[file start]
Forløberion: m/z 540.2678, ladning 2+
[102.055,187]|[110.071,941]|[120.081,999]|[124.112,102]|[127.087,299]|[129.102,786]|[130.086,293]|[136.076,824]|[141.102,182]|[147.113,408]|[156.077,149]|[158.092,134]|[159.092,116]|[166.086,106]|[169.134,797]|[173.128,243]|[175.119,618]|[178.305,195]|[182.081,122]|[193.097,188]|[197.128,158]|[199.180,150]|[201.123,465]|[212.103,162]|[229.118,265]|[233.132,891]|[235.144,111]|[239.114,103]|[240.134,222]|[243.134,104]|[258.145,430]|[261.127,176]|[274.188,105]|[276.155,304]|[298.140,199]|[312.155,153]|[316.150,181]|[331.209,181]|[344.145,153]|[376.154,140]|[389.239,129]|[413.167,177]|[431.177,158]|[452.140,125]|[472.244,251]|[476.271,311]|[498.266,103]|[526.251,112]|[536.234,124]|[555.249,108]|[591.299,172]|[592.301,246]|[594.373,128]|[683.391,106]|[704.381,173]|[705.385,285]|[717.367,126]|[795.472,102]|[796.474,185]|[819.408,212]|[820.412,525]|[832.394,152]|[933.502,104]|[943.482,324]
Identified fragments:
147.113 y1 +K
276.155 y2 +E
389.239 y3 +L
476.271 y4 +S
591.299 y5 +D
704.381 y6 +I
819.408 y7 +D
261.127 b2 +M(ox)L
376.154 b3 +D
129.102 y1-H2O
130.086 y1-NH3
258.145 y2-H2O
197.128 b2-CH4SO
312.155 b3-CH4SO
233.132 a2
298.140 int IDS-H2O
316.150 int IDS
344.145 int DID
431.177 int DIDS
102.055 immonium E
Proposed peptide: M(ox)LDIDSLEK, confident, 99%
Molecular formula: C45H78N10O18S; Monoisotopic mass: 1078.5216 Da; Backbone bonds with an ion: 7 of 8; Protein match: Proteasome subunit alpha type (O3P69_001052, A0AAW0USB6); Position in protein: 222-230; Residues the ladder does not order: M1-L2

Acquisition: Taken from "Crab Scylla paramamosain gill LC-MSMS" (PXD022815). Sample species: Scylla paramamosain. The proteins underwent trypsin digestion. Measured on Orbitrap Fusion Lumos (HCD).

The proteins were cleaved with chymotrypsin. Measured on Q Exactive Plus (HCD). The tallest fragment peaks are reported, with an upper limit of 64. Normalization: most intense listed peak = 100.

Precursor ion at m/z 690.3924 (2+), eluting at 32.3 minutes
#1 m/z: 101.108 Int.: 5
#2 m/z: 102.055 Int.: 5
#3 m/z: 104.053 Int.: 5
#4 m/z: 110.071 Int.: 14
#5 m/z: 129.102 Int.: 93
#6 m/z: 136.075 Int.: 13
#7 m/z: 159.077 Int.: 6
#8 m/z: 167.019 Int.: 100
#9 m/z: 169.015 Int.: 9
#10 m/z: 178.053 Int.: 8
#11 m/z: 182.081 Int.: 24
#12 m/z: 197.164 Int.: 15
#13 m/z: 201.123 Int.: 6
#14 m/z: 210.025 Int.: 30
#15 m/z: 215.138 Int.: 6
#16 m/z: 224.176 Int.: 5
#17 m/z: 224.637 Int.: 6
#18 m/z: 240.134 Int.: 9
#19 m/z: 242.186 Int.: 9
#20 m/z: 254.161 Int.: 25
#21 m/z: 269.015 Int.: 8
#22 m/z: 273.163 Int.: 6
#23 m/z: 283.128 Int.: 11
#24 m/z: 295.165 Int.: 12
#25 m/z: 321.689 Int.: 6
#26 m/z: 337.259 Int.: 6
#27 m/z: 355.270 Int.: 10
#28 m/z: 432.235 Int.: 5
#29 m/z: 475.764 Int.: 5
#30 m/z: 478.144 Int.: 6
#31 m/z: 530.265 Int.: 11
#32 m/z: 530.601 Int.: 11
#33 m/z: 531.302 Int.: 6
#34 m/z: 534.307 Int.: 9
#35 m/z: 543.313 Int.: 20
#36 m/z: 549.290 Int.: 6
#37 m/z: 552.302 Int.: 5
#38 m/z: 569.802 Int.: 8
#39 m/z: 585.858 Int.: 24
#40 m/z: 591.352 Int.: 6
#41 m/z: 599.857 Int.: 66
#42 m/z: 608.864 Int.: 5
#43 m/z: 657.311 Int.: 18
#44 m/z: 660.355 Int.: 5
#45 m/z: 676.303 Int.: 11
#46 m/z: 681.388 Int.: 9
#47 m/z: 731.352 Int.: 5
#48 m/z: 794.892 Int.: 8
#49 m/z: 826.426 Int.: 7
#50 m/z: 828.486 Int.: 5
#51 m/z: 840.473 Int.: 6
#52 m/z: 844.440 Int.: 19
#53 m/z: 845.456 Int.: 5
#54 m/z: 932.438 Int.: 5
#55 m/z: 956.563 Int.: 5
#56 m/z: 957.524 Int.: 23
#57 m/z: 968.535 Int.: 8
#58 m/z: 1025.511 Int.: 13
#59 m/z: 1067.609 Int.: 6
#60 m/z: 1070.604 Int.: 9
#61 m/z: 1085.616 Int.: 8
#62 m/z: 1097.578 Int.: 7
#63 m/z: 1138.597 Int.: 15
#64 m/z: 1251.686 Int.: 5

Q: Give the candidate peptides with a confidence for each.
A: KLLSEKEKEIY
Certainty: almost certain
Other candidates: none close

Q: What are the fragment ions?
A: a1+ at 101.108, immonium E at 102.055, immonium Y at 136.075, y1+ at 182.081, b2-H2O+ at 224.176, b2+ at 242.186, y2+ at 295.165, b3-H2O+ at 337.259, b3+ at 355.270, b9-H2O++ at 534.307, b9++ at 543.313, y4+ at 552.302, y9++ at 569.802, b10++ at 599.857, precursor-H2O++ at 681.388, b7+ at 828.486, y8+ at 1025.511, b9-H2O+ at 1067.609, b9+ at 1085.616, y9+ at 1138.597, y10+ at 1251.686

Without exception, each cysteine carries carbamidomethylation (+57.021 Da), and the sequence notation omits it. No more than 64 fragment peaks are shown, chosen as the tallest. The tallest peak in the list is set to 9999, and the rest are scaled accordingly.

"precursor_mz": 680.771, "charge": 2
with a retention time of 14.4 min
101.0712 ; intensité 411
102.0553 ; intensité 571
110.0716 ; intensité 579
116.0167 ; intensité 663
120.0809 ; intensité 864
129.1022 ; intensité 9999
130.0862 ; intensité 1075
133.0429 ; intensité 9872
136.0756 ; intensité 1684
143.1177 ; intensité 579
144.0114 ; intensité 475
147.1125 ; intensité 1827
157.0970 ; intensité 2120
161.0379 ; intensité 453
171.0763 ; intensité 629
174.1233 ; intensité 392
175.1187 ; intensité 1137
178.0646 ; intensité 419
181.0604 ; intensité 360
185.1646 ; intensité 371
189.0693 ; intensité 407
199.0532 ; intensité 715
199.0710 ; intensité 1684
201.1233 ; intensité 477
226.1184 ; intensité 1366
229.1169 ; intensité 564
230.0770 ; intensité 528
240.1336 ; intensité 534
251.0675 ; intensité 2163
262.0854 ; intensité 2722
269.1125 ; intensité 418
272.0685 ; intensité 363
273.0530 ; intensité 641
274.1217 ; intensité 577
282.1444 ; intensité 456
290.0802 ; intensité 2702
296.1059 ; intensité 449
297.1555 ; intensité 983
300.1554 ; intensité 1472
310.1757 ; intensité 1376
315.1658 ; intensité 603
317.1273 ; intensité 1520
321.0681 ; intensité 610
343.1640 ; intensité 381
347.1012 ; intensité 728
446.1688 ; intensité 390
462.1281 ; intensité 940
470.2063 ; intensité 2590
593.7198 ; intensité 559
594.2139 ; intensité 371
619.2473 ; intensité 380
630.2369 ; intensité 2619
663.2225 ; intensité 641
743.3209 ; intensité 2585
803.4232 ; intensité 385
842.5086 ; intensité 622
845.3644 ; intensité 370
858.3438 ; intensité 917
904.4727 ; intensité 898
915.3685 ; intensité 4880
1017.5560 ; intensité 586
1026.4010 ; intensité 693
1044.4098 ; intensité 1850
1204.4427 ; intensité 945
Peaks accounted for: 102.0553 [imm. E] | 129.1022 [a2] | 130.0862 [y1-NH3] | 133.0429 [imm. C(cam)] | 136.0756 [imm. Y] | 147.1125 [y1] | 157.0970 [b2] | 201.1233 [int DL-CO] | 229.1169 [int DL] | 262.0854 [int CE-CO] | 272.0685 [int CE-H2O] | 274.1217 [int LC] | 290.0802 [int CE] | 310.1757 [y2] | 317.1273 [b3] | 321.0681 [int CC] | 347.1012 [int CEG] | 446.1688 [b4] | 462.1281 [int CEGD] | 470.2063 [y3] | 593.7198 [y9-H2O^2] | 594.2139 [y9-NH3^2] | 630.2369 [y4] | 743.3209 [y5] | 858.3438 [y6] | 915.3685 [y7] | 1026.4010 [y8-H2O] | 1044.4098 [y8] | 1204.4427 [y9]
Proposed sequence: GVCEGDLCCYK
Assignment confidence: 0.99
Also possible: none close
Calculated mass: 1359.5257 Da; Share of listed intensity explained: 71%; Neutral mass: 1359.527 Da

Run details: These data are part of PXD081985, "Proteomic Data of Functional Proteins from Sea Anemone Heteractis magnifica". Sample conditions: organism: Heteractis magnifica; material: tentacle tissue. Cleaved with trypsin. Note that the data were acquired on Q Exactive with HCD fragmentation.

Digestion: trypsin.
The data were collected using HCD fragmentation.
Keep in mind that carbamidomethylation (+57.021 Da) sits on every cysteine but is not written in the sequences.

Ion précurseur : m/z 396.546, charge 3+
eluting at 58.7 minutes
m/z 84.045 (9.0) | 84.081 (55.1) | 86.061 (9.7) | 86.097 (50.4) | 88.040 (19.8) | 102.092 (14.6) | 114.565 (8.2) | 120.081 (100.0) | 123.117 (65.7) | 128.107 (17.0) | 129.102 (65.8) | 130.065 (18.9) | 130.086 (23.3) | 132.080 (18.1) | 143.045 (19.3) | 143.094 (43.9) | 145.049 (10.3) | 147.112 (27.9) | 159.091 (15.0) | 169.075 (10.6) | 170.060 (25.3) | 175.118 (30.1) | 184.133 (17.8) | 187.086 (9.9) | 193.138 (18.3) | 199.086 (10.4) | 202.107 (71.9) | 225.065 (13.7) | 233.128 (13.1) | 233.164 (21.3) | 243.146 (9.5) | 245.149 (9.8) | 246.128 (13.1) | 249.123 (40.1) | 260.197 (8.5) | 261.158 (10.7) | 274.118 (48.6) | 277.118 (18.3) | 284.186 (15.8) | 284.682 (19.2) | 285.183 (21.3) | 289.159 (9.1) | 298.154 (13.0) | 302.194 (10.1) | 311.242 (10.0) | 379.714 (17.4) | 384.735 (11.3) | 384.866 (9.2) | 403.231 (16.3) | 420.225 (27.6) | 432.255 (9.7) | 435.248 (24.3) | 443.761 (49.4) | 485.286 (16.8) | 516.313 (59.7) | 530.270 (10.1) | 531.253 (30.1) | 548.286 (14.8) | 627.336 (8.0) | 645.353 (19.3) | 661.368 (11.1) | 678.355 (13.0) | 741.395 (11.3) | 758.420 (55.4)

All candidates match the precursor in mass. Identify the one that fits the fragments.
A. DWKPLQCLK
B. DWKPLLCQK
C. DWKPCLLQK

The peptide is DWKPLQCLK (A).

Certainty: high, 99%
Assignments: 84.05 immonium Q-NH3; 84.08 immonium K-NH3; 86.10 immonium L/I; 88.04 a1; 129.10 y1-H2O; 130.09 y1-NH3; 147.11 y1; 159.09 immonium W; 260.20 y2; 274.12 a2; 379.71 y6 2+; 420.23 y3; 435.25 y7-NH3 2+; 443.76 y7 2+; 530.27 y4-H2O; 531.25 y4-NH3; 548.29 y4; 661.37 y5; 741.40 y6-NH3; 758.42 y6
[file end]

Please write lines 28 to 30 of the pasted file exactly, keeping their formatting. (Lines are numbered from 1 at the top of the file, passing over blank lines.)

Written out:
Precursor ion at m/z 690.3924 (2+), eluting at 32.3 minutes
#1 m/z: 101.108 Int.: 5
#2 m/z: 102.055 Int.: 5